Facing the rise of cyber-crime in the COVID era

The COVID-19 pandemic caused the mass relocation of workers from the relative safety of their corporate network to studies, bedrooms and kitchen tables all over the world –expanding the attack surface of organisations exponentially. So, what changes has the office exodus brought to our cyber threat environment.

In addition to the cyber-crime challenges before the crisis, more than four in ten organisations (41 percent) have experienced an increase in cyber-security incidents according to the 2020 Harvey Nash/KPMG CIO Survey. Last year’s edition of this research, the largest global survey of technology leaders, suggested a positive trend when it came to cyber-crime. It showed that as the board’s attention to cyber-security grew and investment increased, cyber-attacks had topped out and even started to decrease. In responses collated before the pandemic, major attacks had fallen yet again.

Unfortunately, no amount of board attention could have predicted or compensated for the unexpected mass relocation of office workers from corporate networks to home networks. Eighty-six percent of survey respondents moved a significant percentage of their workforce to remote working. The attack surface of organisations expanded exponentially, with IT departments struggling to support and secure the myriad of new, personal devices accessing networks.

Overall, three-quarters of respondents indicated the importance and role of cyber-security increased as a result of COVID-19. But how has the attack landscape changed? Globally, the biggest rise was in spear phishing (83 percent) and malware (62 percent), followed by denial-of-service attacks (21 percent). The jump in phishing and malware indicates the growth in risk has come mainly through cyber criminals targeting newly remote-working employees.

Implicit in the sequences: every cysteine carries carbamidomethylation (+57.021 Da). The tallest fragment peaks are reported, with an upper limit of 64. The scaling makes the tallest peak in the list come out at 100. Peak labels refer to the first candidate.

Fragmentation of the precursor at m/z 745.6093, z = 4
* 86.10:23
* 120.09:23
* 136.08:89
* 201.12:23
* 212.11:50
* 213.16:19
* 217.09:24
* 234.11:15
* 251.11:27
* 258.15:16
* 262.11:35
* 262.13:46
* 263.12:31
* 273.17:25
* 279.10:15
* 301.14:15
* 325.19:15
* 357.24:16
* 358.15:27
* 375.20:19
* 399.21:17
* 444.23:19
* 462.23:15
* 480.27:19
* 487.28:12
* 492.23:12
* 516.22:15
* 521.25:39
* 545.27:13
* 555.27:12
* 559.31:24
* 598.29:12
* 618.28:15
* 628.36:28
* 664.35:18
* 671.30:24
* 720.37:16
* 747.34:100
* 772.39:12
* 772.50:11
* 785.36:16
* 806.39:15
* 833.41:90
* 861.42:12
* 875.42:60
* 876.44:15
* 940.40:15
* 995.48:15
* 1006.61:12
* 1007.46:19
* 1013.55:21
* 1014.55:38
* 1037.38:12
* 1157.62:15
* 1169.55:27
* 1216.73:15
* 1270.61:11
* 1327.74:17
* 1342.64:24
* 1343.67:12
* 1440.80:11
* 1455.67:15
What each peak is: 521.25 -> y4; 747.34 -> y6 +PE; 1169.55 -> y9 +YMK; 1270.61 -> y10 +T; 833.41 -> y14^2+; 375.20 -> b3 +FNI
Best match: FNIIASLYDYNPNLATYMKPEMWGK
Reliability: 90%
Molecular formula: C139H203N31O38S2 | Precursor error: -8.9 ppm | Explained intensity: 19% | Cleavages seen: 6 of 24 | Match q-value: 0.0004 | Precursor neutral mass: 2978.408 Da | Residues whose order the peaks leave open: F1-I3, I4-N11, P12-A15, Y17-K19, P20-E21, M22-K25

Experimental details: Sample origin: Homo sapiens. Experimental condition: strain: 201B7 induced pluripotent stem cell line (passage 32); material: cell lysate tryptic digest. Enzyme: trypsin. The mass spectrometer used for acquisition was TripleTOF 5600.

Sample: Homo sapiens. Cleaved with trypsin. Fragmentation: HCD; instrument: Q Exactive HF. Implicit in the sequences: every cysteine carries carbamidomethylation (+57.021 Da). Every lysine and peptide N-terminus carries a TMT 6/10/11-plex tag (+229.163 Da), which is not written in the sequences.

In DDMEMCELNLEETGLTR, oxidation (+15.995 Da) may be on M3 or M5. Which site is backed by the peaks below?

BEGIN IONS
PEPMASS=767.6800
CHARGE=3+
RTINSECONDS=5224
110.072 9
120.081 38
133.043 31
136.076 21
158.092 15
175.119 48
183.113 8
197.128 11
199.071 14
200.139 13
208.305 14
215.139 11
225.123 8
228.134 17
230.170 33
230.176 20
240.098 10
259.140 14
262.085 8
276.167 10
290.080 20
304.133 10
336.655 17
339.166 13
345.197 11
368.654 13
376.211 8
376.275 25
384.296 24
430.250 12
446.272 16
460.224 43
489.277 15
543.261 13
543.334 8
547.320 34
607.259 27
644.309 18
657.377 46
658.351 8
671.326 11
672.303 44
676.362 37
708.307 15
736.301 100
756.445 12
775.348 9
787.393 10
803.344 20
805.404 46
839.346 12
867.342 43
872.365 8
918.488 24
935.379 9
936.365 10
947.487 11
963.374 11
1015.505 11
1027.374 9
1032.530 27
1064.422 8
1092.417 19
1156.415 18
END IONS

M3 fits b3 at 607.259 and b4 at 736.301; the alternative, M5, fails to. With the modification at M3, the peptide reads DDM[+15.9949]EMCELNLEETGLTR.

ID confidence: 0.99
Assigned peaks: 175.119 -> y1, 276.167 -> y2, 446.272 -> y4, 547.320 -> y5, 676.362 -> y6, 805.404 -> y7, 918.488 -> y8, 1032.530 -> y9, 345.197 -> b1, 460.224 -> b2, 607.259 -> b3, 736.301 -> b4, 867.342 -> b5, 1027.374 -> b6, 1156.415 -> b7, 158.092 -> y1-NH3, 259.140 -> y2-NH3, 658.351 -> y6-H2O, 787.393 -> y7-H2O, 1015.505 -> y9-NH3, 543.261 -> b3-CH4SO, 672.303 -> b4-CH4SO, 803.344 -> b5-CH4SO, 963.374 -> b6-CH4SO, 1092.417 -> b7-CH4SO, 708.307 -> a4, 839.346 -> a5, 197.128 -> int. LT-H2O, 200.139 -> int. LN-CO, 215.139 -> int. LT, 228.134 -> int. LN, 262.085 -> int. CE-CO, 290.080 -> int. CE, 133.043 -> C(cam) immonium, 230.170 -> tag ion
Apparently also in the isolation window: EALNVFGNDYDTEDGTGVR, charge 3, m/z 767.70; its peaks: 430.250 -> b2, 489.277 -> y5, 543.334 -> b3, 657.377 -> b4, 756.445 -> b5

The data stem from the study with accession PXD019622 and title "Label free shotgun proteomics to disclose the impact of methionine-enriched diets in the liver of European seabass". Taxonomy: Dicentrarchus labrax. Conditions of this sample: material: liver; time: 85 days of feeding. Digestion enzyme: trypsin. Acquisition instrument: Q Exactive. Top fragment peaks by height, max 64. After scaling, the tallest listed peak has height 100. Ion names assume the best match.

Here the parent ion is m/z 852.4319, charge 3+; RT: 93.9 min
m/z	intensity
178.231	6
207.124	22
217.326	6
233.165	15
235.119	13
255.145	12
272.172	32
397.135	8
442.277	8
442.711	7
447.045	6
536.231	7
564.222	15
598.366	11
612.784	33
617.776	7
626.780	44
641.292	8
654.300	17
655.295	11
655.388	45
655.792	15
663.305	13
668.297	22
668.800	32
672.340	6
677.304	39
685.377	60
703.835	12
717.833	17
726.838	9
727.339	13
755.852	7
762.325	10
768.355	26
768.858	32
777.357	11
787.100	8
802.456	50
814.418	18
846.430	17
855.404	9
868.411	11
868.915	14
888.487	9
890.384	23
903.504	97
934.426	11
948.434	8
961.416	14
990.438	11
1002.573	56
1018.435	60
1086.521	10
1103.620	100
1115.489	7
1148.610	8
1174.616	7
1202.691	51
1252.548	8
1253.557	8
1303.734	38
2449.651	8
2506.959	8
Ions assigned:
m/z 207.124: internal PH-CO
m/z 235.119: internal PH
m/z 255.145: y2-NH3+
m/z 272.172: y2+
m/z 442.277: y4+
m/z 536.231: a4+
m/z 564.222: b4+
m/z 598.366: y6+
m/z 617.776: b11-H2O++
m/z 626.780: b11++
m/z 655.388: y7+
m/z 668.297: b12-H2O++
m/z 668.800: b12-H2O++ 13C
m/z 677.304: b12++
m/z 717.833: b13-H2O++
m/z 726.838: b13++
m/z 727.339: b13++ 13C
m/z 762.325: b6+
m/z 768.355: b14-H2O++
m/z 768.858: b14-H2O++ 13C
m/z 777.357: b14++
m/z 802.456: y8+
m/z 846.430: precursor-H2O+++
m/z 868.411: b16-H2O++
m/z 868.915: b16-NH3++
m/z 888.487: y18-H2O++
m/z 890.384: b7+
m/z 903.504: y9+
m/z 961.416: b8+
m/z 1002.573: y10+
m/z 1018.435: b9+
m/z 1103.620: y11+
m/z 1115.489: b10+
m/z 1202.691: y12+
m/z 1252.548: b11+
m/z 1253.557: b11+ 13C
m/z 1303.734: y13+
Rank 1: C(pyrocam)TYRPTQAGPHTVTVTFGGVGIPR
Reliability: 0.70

Perhaps unsurprisingly, security is now the top technology investment priority, listed by 47 percent of respondents. And, for the first time in this survey’s history, cyber-security expertise has become the most in-demand skill set.

As well as remote access from personal devices, the rapid scaling of cloud-based software and the management of vast amounts of data and documents across a complex technology environment all represent new pressures on security and privacy. Customer experience and engagement, the second highest priority tech investment, will rely heavily on a cloud-based digital infrastructure, so cloud security becomes paramount.

There are some core activities that organisations can undertake to protect themselves from increased threats:

  • Dynamically evaluate risk including the context of the changing operating environment. For example, threats and risks deemed low in a pre-COVID world, may now be high.
  • Strengthen education and awareness of staff, who may be prone to increased phishing and malware attacks.
  • Reassess the effectiveness of cyber controls protecting critical systems and data and new delivery platforms.
  • Re-evaluate controls with your third parties. There have been recent cases of infiltration occurring via third parties, who have had weaker security controls in place.
  • Update and test Business Continuity processes and programs and have confidence in the ability to recover from an incident.

With cyber risks increasing, companies will turn to outsourced or managed services to help keep their systems robust against attacks. With every home router now a potential weak point, a security rethink is needed for the new ‘hybrid work’ environment, where significant numbers of workers will remain outside traditional workplaces, part or all the time.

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